Armine Hovhannisyan, leader of the Population Growth expert group, director at Orran charitable foundation

On the last day of the forum, population growth was discussed. The expert committee was led by Armine Hovhannisyan, director of the Orran charitable foundation. Discussions centered on understanding the necessary ways to guarantee Armenia’s stable future and overcome demographic challenges. According to the experts, the current demographic trends in Armenia are not very positive. The situation is concerning both for birth and emigration rates. Estimates show that if the current rates remain unchanged, by 2050 the population of Armenia will be about 1.9 million; in the year 2100, one million. Participants set out to establish demographic goals which should be achieved through state policies and broad public support. As a result of the discussions, the participants of the forum concluded that the implementation of the population growth goal should be achieved through programs and initiatives directed toward increasing the birth and immigration rates, as well as reducing emigration through large-scale advocacy and awareness mechanisms.

Artak Apitonyan, executive director of the Future Armenian Foundation

In his speech at the closing ceremony, Apitonyan noted that more than 2,000 proposals were made during the forum. Those proposals will be developed further and will become a basis for more in-depth, sustainable programs. A final report of Future Armenian will be prepared and made available to the public. “One of the most important issues is the establishment of the pan-Armenian dialogue, from small organizations to governmental bodies, and attempts to continue it. But even more important is the following question: how can we influence the existing structures so that they adopt these programs, and how much can we as a society contribute to the implementation of these programs?” wondered Apitonyan. “It also depends on you [the participants of the forum]. From now on, you are the ambassadors of the Future Armenian initiative. Our goal is to expand so that together we can take ownership of our future, make our ideas come true and leave a successful and happy country to the next generations,” he stated.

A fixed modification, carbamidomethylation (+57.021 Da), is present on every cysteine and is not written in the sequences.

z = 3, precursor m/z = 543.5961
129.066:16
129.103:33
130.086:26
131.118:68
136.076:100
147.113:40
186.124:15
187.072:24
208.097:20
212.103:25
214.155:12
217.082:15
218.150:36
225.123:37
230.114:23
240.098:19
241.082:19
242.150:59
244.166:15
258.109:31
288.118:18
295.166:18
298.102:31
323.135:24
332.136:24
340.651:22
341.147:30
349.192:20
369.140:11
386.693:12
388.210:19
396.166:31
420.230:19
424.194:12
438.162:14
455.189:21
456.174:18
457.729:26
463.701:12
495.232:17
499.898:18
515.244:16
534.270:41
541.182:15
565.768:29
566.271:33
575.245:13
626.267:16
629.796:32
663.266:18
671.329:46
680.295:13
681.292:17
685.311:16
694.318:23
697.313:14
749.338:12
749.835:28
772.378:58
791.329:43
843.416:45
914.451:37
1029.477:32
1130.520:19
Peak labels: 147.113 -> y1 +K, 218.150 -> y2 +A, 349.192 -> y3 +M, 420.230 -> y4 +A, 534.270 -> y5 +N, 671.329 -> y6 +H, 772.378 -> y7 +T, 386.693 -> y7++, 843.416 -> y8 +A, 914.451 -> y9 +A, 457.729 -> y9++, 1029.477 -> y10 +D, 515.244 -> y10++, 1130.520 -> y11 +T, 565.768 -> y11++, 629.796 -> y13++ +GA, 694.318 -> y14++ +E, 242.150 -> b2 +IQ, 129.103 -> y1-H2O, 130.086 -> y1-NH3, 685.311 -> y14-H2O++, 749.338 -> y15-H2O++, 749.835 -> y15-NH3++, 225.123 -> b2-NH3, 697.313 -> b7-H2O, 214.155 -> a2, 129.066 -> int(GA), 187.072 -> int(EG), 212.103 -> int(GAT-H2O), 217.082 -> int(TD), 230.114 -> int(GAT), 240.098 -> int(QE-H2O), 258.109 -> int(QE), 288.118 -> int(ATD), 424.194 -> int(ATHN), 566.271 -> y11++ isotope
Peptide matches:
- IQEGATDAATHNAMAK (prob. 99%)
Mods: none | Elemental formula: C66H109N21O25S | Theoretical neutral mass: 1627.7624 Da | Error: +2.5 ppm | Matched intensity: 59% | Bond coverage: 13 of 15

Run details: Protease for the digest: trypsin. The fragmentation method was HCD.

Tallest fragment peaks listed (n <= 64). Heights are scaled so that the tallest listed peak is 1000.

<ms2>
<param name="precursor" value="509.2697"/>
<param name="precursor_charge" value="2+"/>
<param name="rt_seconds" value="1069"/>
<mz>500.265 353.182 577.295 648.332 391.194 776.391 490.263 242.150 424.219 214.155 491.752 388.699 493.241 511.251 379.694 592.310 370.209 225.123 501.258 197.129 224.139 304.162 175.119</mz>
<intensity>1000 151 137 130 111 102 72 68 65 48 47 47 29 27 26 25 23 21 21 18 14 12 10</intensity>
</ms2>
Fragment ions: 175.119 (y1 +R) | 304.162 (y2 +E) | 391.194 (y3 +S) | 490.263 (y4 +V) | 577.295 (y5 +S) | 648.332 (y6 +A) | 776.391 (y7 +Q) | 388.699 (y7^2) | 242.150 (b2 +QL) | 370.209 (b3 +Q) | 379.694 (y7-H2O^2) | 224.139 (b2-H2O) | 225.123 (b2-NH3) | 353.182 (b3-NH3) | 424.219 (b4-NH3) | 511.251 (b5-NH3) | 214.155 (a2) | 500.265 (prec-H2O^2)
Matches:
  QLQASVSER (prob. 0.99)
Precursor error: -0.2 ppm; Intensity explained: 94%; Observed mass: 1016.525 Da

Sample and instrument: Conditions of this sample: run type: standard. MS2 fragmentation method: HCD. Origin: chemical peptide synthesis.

Mané Babajanyan

Mané Babajanyan

Mané Babajanyan is based in Yerevan, Armenia. Her primary expertise is in Caucasus affairs, specifically Armenia’s foreign relations with regional and extra-regional actors, as well as Armenia’s domestic affairs. She holds a bachelor’s degree in international relations and Diplomacy from Yerevan State University and a master’s degree in political science and international affairs from American University of Armenia. Mané is currently pursuing her career in journalism by covering various topics on regional issues.


  1. While Armenia population decrease at the same time helping our suffer community in syria sending money to them where is so dangerous and unstable for christians short and long term very unnecessary this fund could use to repatriate armenians syria to armenia,what happened to kesab syria its used to be entirely armenian populated town everything destroyed now fully inhabited by arabs everything gone houses churches we really dont need diaspora in middle east we responsible to bring them to Home its ARMENİA


    • Most people just want to live a good life and raise a family. The living standards are better in USA.

    • You are correct Gurgen Savoyan, diaspora needs to empty of Armenians and all Armenians need to live in Armenia. We have had a 3000 year old history and we want to continue having a state for the next 3000 years. Armenian history did not start with the genocide. We had kingdoms and other catastrophes besides the genocide. If Armenians are to be around for the next 3000 years, it is only going to happen if they live in Armenia and not in diaspora.